Those who know me know that I’m as blind as a bat!
Diagnosed with lousy vision after all other reasons for me being reguarly knocked unconscious by the swinging door located between our kitchen and lounge room came at a fairly early age. Performing poorly in my early school days, I was just five when investigations in earnest were begun.
Fortunately though, prescription glasses gave me reasonably good vision especially during the day. Contact lenses were an amazing development for me, as all the peripheral vision lost when wearing glasses is suddenly there. Nowadays I wear glasses minimally and contacts most of the day. Glare from the sun, however, is an unavoidable consequence of contacts. Sunglasses therefore are this girl’s best friend!
Ever since my vision problem was diagnosed though, the process of purchasing glasses has been the bane of my life. Invariably the process of selecting suitable frames extends for hours as I sort through the wide assortment on display. Once the attendant assisting realizes how small the bridge of my nose is and how small my face is they start feeling the challenge of coming up with a solution. That’s when the children’s range of frames is presented to me! Extending from five years of age to the present – which today is considerably more than five years of age! – it has boiled down to the same choice – pink or blue!! I kid you not!! It’s totally frustrating!!!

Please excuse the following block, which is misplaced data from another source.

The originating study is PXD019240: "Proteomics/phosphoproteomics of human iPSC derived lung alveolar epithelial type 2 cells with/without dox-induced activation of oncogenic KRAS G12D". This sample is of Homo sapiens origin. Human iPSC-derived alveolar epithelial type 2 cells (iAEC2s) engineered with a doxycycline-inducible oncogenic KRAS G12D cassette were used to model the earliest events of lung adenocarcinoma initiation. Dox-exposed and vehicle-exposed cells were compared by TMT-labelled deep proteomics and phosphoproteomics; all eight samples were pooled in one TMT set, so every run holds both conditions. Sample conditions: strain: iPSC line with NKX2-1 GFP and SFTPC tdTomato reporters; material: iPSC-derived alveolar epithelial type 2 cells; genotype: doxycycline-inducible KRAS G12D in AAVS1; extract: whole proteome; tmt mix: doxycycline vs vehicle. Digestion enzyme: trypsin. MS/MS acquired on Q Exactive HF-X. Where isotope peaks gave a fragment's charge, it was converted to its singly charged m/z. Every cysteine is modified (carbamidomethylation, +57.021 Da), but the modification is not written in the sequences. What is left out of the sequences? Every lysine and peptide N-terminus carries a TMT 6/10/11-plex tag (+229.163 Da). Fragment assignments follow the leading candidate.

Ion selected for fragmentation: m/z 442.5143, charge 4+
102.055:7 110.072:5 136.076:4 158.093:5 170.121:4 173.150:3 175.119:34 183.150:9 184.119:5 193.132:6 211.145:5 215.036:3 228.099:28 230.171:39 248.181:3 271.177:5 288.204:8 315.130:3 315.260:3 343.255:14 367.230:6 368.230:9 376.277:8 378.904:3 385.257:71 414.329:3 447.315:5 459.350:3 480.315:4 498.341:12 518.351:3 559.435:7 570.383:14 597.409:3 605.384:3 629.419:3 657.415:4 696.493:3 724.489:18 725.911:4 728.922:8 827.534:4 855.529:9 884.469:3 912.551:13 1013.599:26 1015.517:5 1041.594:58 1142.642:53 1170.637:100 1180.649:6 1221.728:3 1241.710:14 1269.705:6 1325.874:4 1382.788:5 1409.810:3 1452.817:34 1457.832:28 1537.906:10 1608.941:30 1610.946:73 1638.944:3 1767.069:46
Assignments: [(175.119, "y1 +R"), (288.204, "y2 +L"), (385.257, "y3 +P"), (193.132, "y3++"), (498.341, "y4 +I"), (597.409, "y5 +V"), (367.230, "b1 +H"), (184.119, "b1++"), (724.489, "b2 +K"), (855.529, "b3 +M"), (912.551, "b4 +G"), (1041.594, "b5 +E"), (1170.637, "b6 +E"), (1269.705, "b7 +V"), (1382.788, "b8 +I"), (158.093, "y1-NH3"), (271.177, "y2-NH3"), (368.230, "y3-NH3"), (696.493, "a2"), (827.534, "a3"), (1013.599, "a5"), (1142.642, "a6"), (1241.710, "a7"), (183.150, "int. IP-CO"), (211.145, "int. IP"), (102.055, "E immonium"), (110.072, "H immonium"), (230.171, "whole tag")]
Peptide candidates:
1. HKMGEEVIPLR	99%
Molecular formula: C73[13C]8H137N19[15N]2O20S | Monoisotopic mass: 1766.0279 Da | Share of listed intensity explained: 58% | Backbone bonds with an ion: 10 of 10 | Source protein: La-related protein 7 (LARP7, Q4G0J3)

So – when I saw this video of PROTO on a crowdfunding site, my heart gave a little flutter of excitement!
How cool it would be to have a pair of glasses custom fitted to me!
The notion of being able to have a frame created for my unique features of material that was lighter than titanium – cause believe me when you wear the bottle thick glasses that someone like me has to wear, weight does become a serious issue – is really quite awesome.
Just the other day, I stood in front of my son’s 3D printer watching in awe as it did its tricks to create a mould for a product he intends creating from concrete. It was fascinating to see how it created, thin layer by thin layer, a 3D representation of the structure he had designed on his computer. Seeing the finished product which after its many parts are assembled is something I wait for with baited breath.
Seeing the amazing strides achieved by this technology is a reality version of some of those sci-fi novels we keep reading. The advantages and advances being made in the medical field for example, such as this article 3D printers help heart surgeons are inspirational.
Makerspaces, which provide opportunities for members of the public to engage with a range of tools including 3D printers, is a fad sweeping the US. Perhaps it’s not too long before Makerspaces start sprouting up in Australia. Read more about Makerspaces on the American Library Association website: What is a Makerspace? Creativing in the Library.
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